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Gospel Oak community scheme crucial to help self-isolating man without phone, working TV or computer

PUBLISHED: 15:14 07 May 2020 | UPDATED: 15:14 07 May 2020

Volunteers in Lissenden Gardens, Gospel Oak. Picture: Frank Chalmers

Volunteers in Lissenden Gardens, Gospel Oak. Picture: Frank Chalmers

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A community initiative in Gospel Oak proved to be crucial in helping a self-isolating, ‘digitally-excluded’ man without a mobile, working TV or computer.

Malcolm James, a 73-year-old who lives in Kent, became worried about his cousin Michael James on the historic Lissenden Gardens estate because he had been sent home from work with symptoms of Covid-19.

Without any modern forms of instant communication, there was no way the 74-year-old’s friends or family could help him with necessities, such as food shopping.

However, the estate has set up a support network of reps who are responsible for checking on potentially vulnerable people on each stairway.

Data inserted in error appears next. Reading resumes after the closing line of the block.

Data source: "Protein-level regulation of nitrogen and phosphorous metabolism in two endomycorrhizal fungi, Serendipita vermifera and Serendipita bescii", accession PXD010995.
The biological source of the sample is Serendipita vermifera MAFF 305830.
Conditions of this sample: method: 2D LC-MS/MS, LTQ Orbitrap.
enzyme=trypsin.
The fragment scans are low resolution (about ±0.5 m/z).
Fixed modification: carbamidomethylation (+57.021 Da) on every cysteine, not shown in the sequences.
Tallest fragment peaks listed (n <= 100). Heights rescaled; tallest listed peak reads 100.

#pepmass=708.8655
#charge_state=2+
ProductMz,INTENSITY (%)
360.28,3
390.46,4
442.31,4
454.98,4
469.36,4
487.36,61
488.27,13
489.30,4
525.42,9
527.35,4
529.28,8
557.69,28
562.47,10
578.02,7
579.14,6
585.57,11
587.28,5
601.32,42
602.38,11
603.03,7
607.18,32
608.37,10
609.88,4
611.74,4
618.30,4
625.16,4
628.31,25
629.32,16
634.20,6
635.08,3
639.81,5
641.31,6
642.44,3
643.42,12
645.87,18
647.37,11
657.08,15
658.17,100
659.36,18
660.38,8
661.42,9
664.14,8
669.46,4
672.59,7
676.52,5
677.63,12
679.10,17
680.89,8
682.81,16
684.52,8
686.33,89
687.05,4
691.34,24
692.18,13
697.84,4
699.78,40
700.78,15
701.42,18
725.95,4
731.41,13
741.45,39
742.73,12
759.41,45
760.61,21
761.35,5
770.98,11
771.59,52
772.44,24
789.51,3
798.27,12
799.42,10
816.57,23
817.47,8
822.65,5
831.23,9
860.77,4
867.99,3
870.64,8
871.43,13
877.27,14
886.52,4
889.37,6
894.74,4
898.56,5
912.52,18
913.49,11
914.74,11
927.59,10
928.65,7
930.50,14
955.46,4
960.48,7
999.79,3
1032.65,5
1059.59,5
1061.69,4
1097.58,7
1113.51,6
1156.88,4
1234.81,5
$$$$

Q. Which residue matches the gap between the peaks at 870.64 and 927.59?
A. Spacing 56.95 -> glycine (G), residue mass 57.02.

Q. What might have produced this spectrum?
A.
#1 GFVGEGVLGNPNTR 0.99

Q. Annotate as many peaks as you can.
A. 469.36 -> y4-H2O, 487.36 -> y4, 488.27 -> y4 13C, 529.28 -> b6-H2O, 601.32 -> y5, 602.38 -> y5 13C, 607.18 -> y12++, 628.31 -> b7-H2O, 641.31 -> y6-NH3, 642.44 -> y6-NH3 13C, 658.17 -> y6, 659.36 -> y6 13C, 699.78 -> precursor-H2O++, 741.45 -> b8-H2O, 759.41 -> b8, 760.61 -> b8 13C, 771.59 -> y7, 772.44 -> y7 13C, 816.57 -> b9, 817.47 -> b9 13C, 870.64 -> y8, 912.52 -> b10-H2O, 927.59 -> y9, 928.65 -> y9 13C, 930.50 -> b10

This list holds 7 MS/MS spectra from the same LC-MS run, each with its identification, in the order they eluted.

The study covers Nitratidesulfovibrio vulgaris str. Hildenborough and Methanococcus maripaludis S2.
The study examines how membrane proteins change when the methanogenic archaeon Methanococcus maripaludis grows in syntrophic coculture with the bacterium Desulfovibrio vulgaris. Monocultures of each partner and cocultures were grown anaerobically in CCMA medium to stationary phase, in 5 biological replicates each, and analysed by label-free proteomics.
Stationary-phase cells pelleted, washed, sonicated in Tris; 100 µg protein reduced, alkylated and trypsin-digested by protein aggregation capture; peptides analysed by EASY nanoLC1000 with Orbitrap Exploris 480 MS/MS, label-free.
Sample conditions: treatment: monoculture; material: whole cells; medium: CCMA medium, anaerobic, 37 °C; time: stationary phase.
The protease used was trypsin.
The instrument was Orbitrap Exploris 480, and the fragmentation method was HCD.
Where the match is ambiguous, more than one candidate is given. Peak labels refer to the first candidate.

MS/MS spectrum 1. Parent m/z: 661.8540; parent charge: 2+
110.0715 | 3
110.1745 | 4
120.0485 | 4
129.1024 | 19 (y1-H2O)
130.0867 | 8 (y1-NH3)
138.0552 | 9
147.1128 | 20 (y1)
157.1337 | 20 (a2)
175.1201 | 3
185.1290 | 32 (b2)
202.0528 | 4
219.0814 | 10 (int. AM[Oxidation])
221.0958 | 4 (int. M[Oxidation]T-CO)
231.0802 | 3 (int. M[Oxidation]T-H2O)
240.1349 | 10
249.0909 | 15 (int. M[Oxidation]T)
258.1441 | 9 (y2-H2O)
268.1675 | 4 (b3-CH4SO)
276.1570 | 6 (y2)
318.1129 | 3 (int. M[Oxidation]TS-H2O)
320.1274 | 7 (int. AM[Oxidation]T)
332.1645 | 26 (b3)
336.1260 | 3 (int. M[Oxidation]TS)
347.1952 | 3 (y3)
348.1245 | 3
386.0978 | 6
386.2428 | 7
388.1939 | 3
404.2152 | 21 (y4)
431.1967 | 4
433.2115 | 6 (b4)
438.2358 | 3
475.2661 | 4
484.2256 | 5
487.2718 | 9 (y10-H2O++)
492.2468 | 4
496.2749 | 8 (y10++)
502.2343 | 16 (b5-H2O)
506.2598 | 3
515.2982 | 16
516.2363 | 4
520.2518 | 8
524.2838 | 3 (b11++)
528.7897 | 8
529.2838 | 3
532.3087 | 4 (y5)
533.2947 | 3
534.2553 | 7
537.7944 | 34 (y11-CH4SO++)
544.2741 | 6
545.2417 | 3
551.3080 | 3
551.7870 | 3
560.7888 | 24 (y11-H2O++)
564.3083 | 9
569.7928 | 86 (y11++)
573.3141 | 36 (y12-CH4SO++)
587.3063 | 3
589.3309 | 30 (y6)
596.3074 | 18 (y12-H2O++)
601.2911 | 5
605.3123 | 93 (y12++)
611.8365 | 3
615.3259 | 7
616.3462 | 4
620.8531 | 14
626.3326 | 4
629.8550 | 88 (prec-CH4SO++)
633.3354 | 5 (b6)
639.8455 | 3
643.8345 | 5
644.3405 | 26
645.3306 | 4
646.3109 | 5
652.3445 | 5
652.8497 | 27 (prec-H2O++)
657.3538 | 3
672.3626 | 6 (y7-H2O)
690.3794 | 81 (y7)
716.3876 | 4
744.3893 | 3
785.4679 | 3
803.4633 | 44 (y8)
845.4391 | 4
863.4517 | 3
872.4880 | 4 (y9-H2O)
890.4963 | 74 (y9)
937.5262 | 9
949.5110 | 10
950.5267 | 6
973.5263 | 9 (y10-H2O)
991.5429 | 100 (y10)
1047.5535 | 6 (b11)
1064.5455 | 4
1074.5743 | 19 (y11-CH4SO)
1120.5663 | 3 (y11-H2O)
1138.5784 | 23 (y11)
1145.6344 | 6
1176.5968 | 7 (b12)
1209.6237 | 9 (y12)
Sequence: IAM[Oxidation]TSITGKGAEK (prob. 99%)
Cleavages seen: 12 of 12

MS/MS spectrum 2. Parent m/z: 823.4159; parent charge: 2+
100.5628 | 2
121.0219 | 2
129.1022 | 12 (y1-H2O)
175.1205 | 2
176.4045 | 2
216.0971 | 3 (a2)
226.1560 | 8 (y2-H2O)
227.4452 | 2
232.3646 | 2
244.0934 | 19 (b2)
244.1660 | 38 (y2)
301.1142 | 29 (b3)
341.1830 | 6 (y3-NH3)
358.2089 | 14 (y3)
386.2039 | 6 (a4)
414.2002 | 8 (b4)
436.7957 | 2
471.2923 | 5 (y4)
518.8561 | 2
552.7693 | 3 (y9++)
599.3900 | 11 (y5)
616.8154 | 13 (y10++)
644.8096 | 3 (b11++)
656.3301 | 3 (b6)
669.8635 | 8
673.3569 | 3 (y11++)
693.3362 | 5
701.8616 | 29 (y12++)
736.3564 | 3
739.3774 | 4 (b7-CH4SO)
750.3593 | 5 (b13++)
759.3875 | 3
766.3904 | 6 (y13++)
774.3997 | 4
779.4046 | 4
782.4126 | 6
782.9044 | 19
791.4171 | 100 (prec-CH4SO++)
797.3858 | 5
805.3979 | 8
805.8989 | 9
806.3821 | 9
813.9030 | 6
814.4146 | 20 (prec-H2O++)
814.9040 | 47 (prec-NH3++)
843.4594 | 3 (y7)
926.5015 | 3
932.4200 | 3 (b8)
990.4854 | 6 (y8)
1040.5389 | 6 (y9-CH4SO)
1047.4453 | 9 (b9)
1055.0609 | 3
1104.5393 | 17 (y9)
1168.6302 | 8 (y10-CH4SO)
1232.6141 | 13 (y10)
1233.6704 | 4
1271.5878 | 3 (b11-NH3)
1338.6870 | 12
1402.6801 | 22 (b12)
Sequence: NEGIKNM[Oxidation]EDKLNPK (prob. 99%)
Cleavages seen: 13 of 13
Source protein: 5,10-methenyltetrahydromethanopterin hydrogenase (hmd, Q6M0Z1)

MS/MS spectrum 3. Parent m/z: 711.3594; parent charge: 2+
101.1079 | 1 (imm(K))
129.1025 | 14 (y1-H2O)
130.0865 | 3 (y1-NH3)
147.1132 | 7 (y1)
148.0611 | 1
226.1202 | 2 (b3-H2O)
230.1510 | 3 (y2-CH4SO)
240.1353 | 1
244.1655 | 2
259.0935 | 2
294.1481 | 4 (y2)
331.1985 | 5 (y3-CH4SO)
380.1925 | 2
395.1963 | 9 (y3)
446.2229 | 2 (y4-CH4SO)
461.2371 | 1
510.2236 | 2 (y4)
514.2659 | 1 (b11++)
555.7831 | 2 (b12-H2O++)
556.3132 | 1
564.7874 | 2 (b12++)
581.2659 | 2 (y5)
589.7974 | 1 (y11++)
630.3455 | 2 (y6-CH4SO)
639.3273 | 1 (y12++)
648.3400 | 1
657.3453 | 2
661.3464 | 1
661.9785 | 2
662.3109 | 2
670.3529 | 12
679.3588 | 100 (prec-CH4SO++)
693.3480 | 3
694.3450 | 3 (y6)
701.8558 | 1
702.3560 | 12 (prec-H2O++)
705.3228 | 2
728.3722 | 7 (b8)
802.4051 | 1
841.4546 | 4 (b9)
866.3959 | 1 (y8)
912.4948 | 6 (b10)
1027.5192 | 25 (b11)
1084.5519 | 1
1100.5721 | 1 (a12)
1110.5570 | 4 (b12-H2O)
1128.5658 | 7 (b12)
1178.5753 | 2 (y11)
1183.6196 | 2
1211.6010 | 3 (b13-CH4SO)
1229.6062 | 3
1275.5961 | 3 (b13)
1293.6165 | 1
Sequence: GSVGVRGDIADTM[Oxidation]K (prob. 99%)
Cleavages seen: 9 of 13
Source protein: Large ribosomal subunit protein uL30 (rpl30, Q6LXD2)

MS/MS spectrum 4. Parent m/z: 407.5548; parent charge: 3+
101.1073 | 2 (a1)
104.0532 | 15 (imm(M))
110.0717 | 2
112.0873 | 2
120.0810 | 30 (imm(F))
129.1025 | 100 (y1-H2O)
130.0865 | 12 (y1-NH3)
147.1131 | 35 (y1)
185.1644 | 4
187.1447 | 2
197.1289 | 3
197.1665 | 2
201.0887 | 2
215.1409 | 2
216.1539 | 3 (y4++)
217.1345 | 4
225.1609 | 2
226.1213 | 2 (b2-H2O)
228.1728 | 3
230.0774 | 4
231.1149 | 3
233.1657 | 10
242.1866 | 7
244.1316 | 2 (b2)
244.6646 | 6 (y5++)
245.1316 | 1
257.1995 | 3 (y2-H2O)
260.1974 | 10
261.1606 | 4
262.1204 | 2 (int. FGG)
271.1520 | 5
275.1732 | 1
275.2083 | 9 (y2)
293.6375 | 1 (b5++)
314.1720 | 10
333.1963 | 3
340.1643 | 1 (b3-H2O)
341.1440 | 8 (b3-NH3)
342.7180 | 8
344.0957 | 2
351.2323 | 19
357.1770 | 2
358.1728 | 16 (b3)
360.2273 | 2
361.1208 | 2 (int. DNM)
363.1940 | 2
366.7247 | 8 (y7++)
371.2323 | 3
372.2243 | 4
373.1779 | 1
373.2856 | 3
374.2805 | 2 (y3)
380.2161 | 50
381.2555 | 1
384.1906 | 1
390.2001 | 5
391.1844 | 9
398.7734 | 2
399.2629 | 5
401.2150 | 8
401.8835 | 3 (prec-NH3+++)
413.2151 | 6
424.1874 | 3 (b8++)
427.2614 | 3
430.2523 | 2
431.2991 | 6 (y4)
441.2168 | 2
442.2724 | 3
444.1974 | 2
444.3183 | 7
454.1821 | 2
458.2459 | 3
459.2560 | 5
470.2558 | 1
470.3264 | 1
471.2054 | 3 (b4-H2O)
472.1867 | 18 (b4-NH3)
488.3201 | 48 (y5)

The group were able to slip a note under Michael’s door, open up a line of communication and reassure Malcolm within a matter of hours.

Malcolm, who lived in London before he moved to Kent in the 1960s, said: “I felt relief. At first I was wondering what would happen, if they would be too busy as people promise lots of things, but about three hours later I had a phone call.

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“I am just delighted that he is okay and if something isn’t quite right he can leave a note outside his door for help.”

Since this happened, Michael has bought a cheap mobile. Praising the Lissenden Gardens group, he said: “I never liked computers, the only thing I’m interested in is books - I love reading. I am like a dodo with computers, I’m an old dinosaur.”

Deputy director of Healthwatch Camden, Anna Wright, initially put Malcolm in touch with the group.

She said: “If you are connected to services online and actively engaged in reaching out to find help, there is less reason to struggle in terms of getting what you need [during the lockdown].

“But this was a wonderful example of how a community network can reach out to someone who doesn’t have a telephone, let alone a computer.”

Frank Chalmers, 65, who is one of the organisers of the Lissenden Gardens estate stairway scheme, said: “What we are doing is trying to make everyone on the estate feel safe and secure.

“It’s really good to know that someone is looking out for you and you won’t be stuck on your own.

“What could have been a panic [inducing situation], we could reassure the family.”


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